Secure attachment in childhood and adolescence is important to psychological well-being throughout the life span. This cross-sectional study examines the importance of attachment (i.e. parents, peers and school) and self-esteem on the psychological well-being (i.e. total psychological difficulties, externalizing problems, internalizing problems, prosocial behaviours and life satisfaction) among 1360 adolescents (aged 12–15 years) in a district of Central Thailand. Participants completed a self-administered questionnaire during school hours. Path analyses investigated the significance of attachment on psychological well-being and the mediating role of self-esteem. Parental and peer attachment were negatively associated with total psychological difficulties, externalizing problems and internalizing problems, while parental and school attachment were positively associated with life satisfaction. More secure peer and school attachment were significantly associated with greater prosocial behaviours. Self-esteem was found to mediate the relationships between attachment and all domains of psychological well-being except prosocial behaviours.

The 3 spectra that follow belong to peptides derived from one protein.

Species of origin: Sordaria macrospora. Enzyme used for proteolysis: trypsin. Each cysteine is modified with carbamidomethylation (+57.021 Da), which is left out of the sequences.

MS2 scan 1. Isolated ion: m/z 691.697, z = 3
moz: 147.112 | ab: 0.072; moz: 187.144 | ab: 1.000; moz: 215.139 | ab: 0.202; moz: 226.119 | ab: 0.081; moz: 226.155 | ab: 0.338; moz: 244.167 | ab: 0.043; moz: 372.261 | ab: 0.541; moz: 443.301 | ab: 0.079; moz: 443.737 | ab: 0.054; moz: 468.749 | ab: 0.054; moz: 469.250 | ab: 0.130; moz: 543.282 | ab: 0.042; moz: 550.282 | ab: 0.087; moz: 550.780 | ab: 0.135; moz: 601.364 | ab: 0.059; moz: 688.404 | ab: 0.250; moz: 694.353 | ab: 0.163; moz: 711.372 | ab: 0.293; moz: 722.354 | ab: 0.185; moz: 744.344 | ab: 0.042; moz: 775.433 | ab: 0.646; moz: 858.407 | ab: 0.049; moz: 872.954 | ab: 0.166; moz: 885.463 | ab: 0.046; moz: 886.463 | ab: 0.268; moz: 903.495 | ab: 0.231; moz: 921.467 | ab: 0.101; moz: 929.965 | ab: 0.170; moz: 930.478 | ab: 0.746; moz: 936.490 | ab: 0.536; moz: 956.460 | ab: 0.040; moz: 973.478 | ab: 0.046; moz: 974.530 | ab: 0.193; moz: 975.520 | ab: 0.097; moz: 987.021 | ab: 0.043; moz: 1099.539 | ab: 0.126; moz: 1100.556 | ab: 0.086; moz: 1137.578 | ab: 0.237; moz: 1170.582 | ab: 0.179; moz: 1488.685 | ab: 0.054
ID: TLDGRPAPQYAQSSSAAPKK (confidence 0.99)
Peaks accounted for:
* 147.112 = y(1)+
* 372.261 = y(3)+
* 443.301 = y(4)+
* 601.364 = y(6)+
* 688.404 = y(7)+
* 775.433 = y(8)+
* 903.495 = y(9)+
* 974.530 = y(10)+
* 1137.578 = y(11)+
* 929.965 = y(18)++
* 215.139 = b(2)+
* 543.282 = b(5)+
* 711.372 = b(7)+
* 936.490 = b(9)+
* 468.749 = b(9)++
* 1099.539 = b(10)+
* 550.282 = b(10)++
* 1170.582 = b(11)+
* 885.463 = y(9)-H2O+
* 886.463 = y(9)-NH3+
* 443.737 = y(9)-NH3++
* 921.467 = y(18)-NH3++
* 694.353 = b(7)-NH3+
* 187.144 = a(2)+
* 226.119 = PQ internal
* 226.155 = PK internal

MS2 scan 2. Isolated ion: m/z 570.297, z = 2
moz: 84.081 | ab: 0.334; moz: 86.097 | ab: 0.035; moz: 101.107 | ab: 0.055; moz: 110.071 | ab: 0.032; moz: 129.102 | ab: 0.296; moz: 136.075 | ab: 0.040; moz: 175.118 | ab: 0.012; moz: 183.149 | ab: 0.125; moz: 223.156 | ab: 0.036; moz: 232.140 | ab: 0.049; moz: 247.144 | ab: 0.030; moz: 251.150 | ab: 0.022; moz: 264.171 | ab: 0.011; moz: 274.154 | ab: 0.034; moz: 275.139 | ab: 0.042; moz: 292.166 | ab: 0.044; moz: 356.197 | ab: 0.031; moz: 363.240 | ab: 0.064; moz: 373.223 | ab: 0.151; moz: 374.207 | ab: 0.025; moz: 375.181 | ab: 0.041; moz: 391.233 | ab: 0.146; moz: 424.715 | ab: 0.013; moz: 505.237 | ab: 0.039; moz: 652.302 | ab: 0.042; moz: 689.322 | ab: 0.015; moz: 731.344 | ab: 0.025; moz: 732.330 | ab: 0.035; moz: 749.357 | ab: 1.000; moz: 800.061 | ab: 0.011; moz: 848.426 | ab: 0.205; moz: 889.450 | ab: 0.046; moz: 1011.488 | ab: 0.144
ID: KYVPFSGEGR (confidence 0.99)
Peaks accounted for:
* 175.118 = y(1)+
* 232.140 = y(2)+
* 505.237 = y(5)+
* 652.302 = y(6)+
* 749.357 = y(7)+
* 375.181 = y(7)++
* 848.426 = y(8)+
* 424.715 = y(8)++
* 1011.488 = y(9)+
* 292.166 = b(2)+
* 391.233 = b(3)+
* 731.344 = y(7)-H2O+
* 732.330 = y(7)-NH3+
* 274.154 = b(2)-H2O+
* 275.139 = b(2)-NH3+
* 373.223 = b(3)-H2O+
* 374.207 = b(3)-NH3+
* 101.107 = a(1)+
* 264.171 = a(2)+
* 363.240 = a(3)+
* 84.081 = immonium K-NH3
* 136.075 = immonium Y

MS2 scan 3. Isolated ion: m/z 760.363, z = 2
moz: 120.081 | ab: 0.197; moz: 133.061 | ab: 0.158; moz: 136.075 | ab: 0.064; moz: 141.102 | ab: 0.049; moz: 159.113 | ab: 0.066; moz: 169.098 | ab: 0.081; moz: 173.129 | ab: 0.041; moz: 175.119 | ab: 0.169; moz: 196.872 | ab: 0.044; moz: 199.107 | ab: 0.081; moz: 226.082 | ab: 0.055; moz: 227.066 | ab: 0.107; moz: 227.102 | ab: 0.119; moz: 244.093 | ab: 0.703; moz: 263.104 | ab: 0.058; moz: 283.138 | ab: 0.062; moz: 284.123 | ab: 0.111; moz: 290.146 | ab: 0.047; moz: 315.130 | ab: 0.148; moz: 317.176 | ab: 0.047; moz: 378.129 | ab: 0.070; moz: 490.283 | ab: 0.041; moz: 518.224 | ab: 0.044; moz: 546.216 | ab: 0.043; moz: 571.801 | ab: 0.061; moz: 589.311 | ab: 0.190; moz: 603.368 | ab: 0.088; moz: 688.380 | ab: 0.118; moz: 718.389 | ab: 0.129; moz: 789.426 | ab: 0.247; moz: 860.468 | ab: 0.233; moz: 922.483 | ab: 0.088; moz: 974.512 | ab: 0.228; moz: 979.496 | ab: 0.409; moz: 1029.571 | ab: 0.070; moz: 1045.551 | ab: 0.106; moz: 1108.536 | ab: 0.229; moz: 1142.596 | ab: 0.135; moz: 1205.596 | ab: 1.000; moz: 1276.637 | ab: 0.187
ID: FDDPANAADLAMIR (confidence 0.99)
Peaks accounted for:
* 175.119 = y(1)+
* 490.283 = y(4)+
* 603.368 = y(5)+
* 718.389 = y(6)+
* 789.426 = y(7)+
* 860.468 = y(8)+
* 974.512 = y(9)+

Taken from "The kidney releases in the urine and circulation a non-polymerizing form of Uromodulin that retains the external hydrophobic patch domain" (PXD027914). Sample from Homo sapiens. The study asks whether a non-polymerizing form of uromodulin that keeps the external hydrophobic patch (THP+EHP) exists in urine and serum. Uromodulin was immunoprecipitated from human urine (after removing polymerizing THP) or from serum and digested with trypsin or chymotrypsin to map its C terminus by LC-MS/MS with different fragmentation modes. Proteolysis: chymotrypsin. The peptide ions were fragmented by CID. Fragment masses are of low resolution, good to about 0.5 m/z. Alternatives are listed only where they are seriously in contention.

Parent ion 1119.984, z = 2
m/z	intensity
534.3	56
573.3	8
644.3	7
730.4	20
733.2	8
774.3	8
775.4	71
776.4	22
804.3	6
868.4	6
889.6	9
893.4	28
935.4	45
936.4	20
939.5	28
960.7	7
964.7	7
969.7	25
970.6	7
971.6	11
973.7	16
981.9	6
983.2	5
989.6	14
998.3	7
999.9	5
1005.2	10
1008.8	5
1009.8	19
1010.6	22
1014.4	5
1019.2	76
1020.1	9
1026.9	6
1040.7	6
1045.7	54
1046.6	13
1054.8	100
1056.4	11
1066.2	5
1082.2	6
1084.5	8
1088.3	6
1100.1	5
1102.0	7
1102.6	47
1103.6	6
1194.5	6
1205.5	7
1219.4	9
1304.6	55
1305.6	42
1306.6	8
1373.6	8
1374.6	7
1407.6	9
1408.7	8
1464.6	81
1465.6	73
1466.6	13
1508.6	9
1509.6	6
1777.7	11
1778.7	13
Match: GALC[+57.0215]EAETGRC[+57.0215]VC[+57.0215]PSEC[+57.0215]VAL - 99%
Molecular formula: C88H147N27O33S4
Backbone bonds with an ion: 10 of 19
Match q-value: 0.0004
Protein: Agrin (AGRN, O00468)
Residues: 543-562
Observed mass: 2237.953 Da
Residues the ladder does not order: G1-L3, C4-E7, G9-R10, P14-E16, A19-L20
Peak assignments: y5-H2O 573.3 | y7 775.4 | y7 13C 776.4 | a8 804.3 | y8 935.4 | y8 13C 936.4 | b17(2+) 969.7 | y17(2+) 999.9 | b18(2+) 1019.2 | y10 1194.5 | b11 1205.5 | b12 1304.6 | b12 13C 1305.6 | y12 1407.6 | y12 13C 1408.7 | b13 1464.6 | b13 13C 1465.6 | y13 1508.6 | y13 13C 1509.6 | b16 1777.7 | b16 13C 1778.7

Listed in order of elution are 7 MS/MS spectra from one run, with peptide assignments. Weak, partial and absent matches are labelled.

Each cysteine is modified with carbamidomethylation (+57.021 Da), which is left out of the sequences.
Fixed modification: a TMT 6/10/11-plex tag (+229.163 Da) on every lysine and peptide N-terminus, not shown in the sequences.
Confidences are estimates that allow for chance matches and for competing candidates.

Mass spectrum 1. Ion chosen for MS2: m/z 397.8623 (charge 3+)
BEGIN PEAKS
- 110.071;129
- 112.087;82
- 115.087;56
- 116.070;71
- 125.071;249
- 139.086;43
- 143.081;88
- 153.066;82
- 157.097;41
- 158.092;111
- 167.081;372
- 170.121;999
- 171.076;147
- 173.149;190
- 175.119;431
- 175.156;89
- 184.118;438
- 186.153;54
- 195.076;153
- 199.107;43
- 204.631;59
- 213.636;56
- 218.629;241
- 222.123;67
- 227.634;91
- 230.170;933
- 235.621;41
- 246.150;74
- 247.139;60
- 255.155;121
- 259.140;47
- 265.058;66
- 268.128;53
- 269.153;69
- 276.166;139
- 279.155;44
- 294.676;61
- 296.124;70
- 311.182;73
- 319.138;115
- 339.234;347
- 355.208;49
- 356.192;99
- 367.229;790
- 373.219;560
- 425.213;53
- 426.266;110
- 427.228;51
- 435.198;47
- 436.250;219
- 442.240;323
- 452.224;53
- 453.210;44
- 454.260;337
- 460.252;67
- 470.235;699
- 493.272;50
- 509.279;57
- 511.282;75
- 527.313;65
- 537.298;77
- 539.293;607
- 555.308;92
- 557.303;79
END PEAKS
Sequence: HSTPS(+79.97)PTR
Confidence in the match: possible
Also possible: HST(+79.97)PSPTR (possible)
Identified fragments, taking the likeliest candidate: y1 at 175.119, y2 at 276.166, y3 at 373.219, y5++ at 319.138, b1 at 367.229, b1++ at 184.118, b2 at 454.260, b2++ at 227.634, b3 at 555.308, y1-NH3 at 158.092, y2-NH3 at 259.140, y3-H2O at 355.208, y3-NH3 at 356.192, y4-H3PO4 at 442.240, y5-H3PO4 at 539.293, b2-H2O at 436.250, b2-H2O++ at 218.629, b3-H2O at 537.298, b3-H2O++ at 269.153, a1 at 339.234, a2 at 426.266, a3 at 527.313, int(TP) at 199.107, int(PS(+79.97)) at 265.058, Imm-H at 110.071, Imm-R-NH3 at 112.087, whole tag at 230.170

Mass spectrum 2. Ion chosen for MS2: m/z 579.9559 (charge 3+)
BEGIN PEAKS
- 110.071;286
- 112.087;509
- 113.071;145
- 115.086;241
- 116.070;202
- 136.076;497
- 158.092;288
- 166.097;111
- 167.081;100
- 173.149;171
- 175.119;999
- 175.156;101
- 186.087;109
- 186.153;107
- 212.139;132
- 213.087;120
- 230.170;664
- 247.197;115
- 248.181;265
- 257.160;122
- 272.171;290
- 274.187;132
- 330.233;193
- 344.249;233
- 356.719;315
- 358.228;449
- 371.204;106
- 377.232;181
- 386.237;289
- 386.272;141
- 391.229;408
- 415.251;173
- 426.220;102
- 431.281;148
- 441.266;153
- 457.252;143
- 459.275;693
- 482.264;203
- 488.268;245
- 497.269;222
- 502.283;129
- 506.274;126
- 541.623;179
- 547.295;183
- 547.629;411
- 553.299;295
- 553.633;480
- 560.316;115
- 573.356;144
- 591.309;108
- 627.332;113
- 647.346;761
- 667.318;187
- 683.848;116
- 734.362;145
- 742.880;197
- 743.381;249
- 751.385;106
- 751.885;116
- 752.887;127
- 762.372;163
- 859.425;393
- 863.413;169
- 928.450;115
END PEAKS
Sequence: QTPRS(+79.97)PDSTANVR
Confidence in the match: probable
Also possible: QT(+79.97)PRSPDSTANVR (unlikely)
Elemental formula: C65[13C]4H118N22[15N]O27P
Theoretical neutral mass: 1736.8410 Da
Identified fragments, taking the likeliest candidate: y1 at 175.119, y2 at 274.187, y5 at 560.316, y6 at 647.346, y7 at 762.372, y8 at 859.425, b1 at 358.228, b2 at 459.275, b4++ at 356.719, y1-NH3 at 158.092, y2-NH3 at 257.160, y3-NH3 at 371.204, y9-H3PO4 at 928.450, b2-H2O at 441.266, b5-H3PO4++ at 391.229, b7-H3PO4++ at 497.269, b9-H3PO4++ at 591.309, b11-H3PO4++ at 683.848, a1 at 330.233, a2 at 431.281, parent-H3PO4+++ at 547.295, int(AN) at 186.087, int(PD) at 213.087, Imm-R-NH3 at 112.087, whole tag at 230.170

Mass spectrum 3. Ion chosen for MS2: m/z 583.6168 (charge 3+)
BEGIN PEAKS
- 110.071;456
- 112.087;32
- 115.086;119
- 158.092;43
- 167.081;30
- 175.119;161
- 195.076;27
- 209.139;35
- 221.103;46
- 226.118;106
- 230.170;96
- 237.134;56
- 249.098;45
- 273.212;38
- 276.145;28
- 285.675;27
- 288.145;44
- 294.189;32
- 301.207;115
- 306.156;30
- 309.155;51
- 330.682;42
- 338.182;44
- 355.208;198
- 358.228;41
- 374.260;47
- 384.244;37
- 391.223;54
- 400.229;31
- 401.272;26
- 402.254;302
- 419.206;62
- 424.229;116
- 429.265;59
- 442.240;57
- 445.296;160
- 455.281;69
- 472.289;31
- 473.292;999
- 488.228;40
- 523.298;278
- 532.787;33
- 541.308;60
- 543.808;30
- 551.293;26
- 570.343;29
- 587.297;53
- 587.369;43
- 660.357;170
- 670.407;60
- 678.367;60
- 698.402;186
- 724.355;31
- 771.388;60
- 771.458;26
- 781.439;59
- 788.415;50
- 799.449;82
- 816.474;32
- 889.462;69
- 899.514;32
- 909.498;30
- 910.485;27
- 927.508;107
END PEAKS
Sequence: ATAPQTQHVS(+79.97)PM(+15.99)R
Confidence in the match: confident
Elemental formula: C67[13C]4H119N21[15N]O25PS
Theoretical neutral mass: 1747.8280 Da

- early adolescence
- Psychological well-being